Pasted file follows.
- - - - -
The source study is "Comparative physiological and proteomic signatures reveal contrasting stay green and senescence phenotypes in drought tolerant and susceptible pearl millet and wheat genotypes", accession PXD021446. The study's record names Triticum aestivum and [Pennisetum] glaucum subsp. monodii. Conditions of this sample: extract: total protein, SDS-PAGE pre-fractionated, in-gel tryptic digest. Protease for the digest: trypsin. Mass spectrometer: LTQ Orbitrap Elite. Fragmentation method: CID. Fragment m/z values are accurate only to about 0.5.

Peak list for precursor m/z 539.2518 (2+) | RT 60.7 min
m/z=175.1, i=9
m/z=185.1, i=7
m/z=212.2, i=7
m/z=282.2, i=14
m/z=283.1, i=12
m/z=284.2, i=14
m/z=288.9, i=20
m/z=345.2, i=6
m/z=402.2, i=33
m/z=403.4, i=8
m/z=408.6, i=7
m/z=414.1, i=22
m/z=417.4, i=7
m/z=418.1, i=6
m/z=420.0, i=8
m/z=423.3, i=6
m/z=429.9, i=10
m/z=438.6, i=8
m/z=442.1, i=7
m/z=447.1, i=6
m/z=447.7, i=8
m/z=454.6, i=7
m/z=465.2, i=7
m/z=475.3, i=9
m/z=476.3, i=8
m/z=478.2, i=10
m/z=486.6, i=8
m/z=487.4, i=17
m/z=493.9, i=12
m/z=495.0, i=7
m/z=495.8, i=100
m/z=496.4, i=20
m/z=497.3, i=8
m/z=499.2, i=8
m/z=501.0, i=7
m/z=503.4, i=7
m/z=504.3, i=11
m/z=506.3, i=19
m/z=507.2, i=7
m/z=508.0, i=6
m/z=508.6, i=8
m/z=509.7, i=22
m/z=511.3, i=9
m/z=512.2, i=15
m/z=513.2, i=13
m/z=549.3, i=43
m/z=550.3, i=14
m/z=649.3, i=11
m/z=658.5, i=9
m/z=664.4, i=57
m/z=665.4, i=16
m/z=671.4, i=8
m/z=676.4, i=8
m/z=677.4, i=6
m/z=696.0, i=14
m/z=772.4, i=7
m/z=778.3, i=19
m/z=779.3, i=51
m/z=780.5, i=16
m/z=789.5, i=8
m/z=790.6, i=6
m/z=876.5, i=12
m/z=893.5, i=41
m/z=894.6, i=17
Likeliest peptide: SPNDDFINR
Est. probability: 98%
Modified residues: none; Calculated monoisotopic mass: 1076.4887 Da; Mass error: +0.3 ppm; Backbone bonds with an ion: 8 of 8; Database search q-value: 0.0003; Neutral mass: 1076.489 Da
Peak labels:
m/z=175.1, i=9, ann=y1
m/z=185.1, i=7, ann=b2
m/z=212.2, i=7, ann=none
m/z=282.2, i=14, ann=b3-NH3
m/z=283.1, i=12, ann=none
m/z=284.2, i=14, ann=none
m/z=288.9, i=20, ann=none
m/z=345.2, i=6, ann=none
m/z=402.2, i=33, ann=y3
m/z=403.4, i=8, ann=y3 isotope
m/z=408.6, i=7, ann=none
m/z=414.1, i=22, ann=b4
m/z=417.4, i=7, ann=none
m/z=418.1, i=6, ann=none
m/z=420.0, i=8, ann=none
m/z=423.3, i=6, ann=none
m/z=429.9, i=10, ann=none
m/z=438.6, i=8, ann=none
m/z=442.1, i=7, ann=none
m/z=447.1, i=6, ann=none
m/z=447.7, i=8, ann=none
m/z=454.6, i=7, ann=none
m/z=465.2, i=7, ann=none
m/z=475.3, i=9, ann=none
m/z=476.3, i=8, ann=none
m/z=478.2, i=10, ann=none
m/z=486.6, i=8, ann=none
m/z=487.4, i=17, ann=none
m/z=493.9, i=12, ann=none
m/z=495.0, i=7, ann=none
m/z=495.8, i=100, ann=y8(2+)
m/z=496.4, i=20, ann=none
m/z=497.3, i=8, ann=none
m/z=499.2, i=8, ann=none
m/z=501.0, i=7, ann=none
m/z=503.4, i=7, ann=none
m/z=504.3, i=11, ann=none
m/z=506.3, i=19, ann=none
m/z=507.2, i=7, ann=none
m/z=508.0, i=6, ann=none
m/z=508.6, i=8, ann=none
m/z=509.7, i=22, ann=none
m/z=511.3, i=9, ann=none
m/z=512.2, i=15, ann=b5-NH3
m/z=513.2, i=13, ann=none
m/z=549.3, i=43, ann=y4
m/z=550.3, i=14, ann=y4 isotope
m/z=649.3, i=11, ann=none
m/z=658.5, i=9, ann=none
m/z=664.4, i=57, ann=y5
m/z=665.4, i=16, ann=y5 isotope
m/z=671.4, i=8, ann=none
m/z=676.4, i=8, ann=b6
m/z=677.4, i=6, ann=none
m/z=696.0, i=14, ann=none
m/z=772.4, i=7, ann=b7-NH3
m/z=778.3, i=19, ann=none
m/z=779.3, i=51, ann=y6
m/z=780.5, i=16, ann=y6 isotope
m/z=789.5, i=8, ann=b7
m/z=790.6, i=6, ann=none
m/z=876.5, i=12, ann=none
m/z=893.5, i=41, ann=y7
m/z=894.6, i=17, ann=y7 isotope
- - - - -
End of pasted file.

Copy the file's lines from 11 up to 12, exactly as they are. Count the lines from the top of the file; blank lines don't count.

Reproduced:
m/z=402.2, i=33
m/z=403.4, i=8